(Bloomberg) -- Brazilian President Jair Bolsonaro may have just eight months to secure lawmaker support for an overhaul of Latin America’s largest economy before local reelection campaigns redefine legislative priorities.
After a pension reform became law this month, Bolsonaro’s administration is now prioritizing measures that increase control over the federal budget, which currently is in deficit to the tune of 6.4% of gross domestic product.
Yet the risk of a weakening economy in the run-up to next October’s municipal elections means Bolsonaro has little time to spare before politicians’ support for belt-tightening measures evaporates and voters begin pressing for greater fiscal stimulus. In the past 20 years, multiple presidencies have relied upon spending to drive economic growth, though often to the detriment of public accounts.
“In Congress, there’s a window of opportunity until next July,” Special Pension Secretary Rogerio Marinho said at an event last month. “Starting in July, political party conventions on municipal elections will begin. So, Brazil will have to pick its priority. Tax reform? Public sector overhaul?”
Bolsonaro’s administration is focusing on fiscal measures as Brazil’s economy is expected to eek out growth around just 1% for the third straight year. The legislative package includes proposals to toughen budget oversight, cut government payroll expenditures and implement mechanisms that would ensure spending laws are met. It aims to address lingering investor concerns over increasing public debt and continued fiscal deficits.
Read more: Bolsonaro Hands Congress Bills to Tackle Brazil’s Budget Woes
Loose government spending and rising liabilities have drawn investor criticism and prompted Brazil to have its sovereign credit rating cut to junk in 2015. Returning the country to investment-grade would consequently lower federal borrowing costs and draw in more capital to drive the economy.
At least five different proposals to amend the constitution are in the pipeline, representing a tremendous effort just as the approval of pension reform consumed a great deal of Bolsonaro’s political capital. To assure key votes on that bill, government officials had to yield to demands to hold votes on other measures, such as a proposal to divide up oil income between cities and states.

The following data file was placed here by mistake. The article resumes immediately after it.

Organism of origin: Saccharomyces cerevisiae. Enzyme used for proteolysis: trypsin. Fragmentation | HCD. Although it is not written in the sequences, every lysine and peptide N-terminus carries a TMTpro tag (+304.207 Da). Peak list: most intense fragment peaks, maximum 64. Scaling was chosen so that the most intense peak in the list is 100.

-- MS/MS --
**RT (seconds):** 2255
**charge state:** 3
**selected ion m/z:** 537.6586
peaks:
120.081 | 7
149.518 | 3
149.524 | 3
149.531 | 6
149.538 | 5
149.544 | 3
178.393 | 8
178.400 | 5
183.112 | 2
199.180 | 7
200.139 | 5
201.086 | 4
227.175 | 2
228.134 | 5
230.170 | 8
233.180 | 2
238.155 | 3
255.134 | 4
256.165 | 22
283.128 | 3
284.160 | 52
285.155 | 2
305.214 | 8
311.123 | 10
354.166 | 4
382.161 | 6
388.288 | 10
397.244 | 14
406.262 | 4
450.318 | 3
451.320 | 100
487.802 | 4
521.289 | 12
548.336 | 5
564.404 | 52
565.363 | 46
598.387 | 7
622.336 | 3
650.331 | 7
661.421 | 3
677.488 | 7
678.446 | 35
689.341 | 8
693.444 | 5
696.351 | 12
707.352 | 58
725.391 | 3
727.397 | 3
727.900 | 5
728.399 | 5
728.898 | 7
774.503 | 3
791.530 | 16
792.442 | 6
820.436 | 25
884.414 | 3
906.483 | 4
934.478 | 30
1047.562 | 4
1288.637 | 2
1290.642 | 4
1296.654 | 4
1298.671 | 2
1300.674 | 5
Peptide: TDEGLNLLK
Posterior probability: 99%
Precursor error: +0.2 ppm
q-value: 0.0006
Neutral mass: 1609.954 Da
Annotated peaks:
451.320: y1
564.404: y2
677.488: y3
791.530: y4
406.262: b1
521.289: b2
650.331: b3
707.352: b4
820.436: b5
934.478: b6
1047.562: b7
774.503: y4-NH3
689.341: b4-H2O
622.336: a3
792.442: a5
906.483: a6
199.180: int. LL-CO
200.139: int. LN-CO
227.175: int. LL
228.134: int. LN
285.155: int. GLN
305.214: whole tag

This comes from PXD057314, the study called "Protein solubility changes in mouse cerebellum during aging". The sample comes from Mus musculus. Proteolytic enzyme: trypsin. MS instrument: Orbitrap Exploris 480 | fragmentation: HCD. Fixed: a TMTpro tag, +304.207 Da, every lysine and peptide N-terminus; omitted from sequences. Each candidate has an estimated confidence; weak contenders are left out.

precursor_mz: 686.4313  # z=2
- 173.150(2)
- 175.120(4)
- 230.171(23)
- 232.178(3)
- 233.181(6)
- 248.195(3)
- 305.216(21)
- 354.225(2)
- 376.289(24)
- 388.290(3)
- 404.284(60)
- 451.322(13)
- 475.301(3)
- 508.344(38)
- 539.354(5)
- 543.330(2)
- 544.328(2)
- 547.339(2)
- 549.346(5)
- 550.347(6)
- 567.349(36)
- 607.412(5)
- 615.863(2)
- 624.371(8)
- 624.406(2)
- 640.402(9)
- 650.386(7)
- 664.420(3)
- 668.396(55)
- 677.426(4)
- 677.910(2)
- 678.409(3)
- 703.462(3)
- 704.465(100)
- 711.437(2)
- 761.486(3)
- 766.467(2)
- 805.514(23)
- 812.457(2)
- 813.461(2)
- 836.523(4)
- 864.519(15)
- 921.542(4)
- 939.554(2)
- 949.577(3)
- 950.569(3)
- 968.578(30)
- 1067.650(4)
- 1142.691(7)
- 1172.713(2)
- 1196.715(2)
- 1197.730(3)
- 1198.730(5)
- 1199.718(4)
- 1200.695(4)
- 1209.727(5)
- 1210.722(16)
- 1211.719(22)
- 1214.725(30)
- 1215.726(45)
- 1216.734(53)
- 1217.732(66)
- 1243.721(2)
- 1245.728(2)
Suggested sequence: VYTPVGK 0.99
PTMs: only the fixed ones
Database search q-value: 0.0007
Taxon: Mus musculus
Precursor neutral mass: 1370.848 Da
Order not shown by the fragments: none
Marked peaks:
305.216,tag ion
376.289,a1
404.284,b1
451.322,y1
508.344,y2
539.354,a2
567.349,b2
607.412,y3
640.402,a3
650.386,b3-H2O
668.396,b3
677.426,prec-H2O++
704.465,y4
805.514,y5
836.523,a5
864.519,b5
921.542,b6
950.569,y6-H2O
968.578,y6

Intense negotiations and numerous concessions on the pension reform leave the government with less leverage in talks this time around, and the president still has to be convinced to fully embrace the new measures, according to a lawmaker aware of the discussions who requested anonymity. In a note published on Thursday, Fitch Ratings said "dilution, delays and shelving" of some of the government’s new proposals cannot be ruled out.
The recent release of former President Luiz Inacio Lula da Silva may further galvanize the political left in its opposition to Bolsonaro’s plans. Arguably one of the thorniest proposals entails eliminating over 1,000 of Brazil’s 5,500 municipalities starting in 2025 by forcing them to combine with other cities with stronger finances.
Read more: Lula Returns to the Fray With Release From Brazilian Jail
Uproar from current public servants worried about job stability has already put the government on the defensive, forcing the economy ministry to issue a statement affirming that their benefits would not be altered. There’s also no way Bolsonaro can avoid the known challenges of dealing with a fractious Congress that’s home to over two dozen political parties and no government majority.
“The government doesn’t have a base of support in Congress like previous ones, and it is going to have to prioritize,” said Lucas de Aragao, a political analyst at Arko Advice. “There’s not going to be enough bandwidth to pass everything.”
Read more: Bolsonaro’s Deal-Making in Spotlight as Brazil Congress Returns
To be sure, some observers say Bolsonaro’s administration will be able to harness momentum from pension reform approval. Eurasia Group this month boosted Brazil’s long-term political trajectory to “positive” from “neutral” on views that party leaders in a pro-reform Congress will back new fiscal and economic bills despite the lack of a government majority.
“There’s a lot in common between the executive and legislative branches,” Bolsonaro, flanked by both Economy Minister Paulo Guedes and Senate President Davi Alcolumbre, said when he delivered the set of fiscal measures to Congress. “In no time at all, by the middle of next year, the proposal will become reality.”
Meanwhile, Brazil’s central bank has repeatedly said that continuing fiscal reforms is key to holding down inflation.
Still, there’s no shortage of reasons for caution going forward. For starters, over half of the population doesn’t trust Bolsonaro, according to a poll published in September.
Lower house Speaker Rodrigo Maia has already warned that deputies are unlikely to accept any measure that reduces social spending. Indeed, a recent spate of violent protests across South America serves as a reminder of how quickly stagnant economies and unpopular policies can spark social upheaval.
“It’s clear that some points may have to be modified,” said Fernando Bezerra, government leader in the Senate. “We’re working to try and approve the measures by April, 2020. After that, the focus turns to municipal elections, and it becomes more difficult to discuss complex proposals.”
(Updates with Fitch Ratings in 8th paragraph.)
--With assistance from Simone Iglesias.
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